Festo Invests in Efficiency

At its annual international press event, the German components supplier described a variety of steps it is taking to help customers become more efficient.

Global economic downturns provide prime opportunities to invest for the future, according to Eberhard Veit, Ph.D., chairman of the board of directors at Festo AG & Co. KG, the Esslingen, Germany-based supplier of pneumatic and electrical automation technology. “Festo, as a family-owned company, has always seen that downturns offer big chances,” Veit told a gathering of international journalists at the 7th International Festo Press Conference, Dec. 2-3 in Delft, The Netherlands.

Consequently, said Veit, Festo is making significant investments during the current downturn with an eye toward developing closer, long-term relationships with customers. A major focus involves innovation in products, systems and services that can help end-users and original equipment manufacturer (OEM) customers become more efficient. Indeed, “Mission: efficiency” was the theme of the international press event.

Among other things, Veit said that Festo is establishing 23 engineering solution centers worldwide to work closely with customers in adapting flexible Festo products to more precisely meet customer needs for more efficient operation. Additionally, Festo invests 1.5 percent of sales in education and training; the Training and Consulting division of the company’s Didactic unit supports and educates customers in the cost-effective application of pneumatics. “Each year, we have 42,000 engineers trained within our Didactic to get the know-how to be more efficient,” Veit said.

Global link-up

Veit and others at the event also provided details of a global cooperation agreement signed between Festo and LeekSeek International Ltd., a British-based company that specializes in detection and management of leaks in compressed air systems. By pooling their expertise in the area of efficient compressed air applications, Festo and LeekSeek say they can offer a comprehensive service package to help customers reduce compressed air consumption, which can produce significant savings.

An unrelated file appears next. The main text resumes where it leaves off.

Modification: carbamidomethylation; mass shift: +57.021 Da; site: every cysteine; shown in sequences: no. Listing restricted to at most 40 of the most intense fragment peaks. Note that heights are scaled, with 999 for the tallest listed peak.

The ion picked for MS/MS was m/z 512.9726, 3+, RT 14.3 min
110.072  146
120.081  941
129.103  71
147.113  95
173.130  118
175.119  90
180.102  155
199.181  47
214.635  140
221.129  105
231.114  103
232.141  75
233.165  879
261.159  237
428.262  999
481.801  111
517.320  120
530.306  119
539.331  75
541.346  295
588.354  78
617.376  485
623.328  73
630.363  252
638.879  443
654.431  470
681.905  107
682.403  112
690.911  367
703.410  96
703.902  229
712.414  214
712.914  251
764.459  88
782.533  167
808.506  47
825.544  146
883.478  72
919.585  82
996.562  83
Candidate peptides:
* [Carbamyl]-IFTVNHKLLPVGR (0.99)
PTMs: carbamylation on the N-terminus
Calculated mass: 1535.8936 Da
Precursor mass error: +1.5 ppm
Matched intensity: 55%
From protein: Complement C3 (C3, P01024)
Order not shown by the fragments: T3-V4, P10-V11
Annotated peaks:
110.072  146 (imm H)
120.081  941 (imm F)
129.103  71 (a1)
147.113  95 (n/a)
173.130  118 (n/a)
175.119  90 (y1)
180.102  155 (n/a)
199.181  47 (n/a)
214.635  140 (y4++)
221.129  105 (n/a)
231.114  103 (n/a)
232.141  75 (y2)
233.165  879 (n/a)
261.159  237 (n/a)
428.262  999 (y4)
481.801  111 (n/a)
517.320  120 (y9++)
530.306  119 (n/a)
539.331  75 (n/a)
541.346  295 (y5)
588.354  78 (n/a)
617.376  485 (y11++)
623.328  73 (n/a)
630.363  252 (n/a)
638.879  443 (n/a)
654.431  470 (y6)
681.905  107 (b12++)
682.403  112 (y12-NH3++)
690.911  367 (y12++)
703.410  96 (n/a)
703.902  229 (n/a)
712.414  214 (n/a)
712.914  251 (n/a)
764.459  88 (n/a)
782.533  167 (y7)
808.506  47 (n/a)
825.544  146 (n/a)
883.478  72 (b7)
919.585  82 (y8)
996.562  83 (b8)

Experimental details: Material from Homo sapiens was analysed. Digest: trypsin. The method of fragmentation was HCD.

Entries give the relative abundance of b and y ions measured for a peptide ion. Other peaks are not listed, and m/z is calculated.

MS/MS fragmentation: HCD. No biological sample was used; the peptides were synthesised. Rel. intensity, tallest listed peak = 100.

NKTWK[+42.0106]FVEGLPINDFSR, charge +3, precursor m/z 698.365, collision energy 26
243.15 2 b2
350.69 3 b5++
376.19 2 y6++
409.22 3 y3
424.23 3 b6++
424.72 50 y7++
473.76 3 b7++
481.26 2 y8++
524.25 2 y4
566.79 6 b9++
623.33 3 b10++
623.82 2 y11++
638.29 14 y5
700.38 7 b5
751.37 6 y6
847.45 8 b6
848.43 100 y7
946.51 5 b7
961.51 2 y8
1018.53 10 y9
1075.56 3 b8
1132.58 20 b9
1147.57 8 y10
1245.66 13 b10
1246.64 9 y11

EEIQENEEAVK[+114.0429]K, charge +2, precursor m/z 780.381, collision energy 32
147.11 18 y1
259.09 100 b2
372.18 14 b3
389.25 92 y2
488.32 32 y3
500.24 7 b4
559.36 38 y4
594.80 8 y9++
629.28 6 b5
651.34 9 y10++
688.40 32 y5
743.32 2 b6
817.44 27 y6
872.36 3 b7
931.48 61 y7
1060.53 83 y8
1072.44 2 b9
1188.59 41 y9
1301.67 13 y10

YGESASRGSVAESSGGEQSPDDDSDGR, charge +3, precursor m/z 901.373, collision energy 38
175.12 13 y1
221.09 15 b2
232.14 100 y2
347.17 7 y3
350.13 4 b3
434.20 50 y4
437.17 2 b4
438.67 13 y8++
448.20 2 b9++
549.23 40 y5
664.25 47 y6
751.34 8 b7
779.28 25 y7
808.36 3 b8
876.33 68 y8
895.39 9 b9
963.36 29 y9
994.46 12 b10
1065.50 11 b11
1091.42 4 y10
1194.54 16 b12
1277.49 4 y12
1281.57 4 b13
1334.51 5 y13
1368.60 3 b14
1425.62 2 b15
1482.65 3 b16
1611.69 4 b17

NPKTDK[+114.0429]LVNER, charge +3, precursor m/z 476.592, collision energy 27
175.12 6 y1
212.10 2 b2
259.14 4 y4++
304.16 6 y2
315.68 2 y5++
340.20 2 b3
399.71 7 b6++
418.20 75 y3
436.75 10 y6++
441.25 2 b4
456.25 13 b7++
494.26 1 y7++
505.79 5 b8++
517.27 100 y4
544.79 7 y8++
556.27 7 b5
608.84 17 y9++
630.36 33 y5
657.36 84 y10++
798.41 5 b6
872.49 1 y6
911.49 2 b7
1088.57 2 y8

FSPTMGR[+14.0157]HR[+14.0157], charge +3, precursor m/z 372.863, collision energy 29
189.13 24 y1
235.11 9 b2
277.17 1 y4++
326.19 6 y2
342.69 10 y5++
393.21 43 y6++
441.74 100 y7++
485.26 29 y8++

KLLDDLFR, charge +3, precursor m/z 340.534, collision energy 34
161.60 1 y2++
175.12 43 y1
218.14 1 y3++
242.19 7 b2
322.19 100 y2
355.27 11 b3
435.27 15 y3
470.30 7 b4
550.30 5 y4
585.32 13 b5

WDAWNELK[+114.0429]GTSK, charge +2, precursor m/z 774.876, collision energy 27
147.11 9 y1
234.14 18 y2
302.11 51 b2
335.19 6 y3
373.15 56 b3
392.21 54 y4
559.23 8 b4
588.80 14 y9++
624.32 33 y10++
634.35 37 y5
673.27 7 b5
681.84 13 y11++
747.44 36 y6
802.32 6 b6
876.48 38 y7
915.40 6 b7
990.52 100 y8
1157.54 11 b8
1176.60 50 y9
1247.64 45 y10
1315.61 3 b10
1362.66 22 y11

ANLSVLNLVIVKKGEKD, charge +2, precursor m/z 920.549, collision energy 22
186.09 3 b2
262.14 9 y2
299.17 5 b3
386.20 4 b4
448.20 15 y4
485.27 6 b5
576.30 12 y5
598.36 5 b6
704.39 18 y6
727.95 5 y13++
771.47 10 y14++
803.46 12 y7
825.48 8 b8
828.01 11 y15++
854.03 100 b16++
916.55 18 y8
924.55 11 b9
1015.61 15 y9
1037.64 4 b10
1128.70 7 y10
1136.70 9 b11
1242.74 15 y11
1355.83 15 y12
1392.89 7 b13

Typically, at least 10 percent of an industrial company’s electricity is used to generate compressed air, according to LeekSeek. In Europe alone, about 8 terawatt-hours per year are used for compressed air production, said Niklas Rydell, director of LeekSeek Group. This is the equivalent of about 7.5 nuclear power plants, or about 30 coal-fired plants, he said. “But the bad news is that about 50 percent of that is wasted.” About 40 percent of the waste comes from leaks, while another 10 percent comes through inefficient system design.

As part of the combined service, LeekSeek performs a series of surveys of customer production systems, using ultrasonic scanners and other tools to locate compressed air leaks. Each leak is marked and classified by size, and documented in a Web-based software program. This documentation enables customers to determine savings potential and initiate leak elimination and system optimization measures.